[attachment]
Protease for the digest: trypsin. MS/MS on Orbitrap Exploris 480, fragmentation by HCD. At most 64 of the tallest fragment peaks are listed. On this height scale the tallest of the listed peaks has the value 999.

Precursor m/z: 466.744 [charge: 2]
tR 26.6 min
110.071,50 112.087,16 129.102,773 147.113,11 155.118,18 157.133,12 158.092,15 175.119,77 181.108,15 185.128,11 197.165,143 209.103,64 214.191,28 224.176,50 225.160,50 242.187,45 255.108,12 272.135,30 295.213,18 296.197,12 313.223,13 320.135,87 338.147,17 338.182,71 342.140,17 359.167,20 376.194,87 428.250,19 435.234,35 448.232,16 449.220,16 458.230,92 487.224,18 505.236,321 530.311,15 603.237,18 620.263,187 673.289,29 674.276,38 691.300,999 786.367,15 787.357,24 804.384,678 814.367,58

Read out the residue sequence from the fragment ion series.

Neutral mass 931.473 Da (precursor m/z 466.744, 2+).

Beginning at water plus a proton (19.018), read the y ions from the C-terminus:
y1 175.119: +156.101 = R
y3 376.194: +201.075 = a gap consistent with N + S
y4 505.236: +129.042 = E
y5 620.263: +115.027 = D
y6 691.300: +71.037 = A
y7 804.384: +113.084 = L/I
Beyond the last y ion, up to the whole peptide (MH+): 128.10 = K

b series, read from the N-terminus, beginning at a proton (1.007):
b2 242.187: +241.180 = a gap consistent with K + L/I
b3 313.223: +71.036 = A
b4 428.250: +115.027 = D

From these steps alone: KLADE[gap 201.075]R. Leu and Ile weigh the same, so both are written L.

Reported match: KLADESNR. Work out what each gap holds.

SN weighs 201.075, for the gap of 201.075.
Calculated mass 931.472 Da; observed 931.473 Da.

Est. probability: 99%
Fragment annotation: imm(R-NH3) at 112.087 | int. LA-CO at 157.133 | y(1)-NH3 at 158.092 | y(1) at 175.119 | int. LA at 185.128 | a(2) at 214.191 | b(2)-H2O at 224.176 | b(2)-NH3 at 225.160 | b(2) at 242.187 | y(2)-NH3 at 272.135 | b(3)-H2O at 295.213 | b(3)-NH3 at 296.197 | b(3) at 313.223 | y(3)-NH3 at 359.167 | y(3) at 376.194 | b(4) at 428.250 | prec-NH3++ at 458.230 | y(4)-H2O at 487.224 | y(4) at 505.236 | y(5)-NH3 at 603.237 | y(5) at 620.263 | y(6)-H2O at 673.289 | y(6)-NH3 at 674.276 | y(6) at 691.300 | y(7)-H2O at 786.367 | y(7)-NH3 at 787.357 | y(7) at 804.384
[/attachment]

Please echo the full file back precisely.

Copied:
Protease for the digest: trypsin. MS/MS on Orbitrap Exploris 480, fragmentation by HCD. At most 64 of the tallest fragment peaks are listed. On this height scale the tallest of the listed peaks has the value 999.

Precursor m/z: 466.744 [charge: 2]
tR 26.6 min
110.071,50 112.087,16 129.102,773 147.113,11 155.118,18 157.133,12 158.092,15 175.119,77 181.108,15 185.128,11 197.165,143 209.103,64 214.191,28 224.176,50 225.160,50 242.187,45 255.108,12 272.135,30 295.213,18 296.197,12 313.223,13 320.135,87 338.147,17 338.182,71 342.140,17 359.167,20 376.194,87 428.250,19 435.234,35 448.232,16 449.220,16 458.230,92 487.224,18 505.236,321 530.311,15 603.237,18 620.263,187 673.289,29 674.276,38 691.300,999 786.367,15 787.357,24 804.384,678 814.367,58

Read out the residue sequence from the fragment ion series.

Neutral mass 931.473 Da (precursor m/z 466.744, 2+).

Beginning at water plus a proton (19.018), read the y ions from the C-terminus:
y1 175.119: +156.101 = R
y3 376.194: +201.075 = a gap consistent with N + S
y4 505.236: +129.042 = E
y5 620.263: +115.027 = D
y6 691.300: +71.037 = A
y7 804.384: +113.084 = L/I
Beyond the last y ion, up to the whole peptide (MH+): 128.10 = K

b series, read from the N-terminus, beginning at a proton (1.007):
b2 242.187: +241.180 = a gap consistent with K + L/I
b3 313.223: +71.036 = A
b4 428.250: +115.027 = D

From these steps alone: KLADE[gap 201.075]R. Leu and Ile weigh the same, so both are written L.

Reported match: KLADESNR. Work out what each gap holds.

SN weighs 201.075, for the gap of 201.075.
Calculated mass 931.472 Da; observed 931.473 Da.

Est. probability: 99%
Fragment annotation: imm(R-NH3) at 112.087 | int. LA-CO at 157.133 | y(1)-NH3 at 158.092 | y(1) at 175.119 | int. LA at 185.128 | a(2) at 214.191 | b(2)-H2O at 224.176 | b(2)-NH3 at 225.160 | b(2) at 242.187 | y(2)-NH3 at 272.135 | b(3)-H2O at 295.213 | b(3)-NH3 at 296.197 | b(3) at 313.223 | y(3)-NH3 at 359.167 | y(3) at 376.194 | b(4) at 428.250 | prec-NH3++ at 458.230 | y(4)-H2O at 487.224 | y(4) at 505.236 | y(5)-NH3 at 603.237 | y(5) at 620.263 | y(6)-H2O at 673.289 | y(6)-NH3 at 674.276 | y(6) at 691.300 | y(7)-H2O at 786.367 | y(7)-NH3 at 787.357 | y(7) at 804.384